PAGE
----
The holy place is here, crouched before the fan of white plastic. Morning coolness stirs the tiny hairs on your legs, the ones you forgot to shave in the shower last night. You can stand the heat of your hot coffee right now, you can almost stand the heat of your memories and the bruises they show.
You have a tiny house in a West Coast town. The name matters only a little. Your waist is still a small one; your body remembers the shapes of love. Your body may. Your mind cannot.
Once you thought of fame.
The thought has not penetrated your fog for years now.
Four years? Five?
How do you count the aftermath? In friends forgotten because you cannot bear their happiness? In jobs lost, opportunities floundered? Maybe in towns you tried and failed, or in classes you can’t attend, or in pancakes—tiny, or as wide as your face, stacked like fluffy amber coins with pools of copper syrup melting into the cresting waves of butter.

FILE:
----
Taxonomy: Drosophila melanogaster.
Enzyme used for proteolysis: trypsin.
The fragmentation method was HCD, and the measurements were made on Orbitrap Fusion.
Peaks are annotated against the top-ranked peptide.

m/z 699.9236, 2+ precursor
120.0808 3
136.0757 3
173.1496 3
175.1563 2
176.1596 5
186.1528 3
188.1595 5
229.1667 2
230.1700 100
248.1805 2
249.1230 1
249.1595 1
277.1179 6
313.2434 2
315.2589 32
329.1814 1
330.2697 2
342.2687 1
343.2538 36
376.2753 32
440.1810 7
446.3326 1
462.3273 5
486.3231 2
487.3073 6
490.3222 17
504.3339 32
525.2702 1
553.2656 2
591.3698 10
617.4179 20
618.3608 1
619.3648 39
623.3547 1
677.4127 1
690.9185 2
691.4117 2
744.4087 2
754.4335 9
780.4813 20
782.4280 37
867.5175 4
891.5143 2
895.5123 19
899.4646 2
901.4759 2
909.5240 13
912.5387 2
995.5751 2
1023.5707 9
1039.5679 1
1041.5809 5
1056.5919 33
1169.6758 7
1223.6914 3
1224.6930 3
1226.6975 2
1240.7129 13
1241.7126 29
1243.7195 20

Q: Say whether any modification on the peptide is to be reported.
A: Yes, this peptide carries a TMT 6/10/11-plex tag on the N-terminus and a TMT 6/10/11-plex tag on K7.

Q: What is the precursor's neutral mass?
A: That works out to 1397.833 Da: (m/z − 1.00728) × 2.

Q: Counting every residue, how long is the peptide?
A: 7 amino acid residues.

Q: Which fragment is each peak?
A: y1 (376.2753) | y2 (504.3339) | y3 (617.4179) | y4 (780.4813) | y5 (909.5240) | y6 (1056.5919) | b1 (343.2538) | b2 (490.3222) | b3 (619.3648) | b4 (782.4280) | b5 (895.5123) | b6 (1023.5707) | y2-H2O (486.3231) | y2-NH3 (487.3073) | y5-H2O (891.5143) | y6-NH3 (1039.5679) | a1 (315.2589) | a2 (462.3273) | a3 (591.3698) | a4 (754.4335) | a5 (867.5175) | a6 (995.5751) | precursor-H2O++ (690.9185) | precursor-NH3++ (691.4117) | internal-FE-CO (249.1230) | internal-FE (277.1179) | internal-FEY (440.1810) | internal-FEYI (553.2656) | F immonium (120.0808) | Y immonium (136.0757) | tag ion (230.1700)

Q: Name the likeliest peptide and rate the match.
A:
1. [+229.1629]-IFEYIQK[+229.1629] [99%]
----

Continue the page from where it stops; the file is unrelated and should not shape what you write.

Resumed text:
You do not think of violation. You do not think of it but it thinks of you. At night, before the coolness comes like a blessing, it thinks of you.
So now you crouch with the joy of morning on your face. You wonder how much longer, then you forget to wonder.
The holy place is here.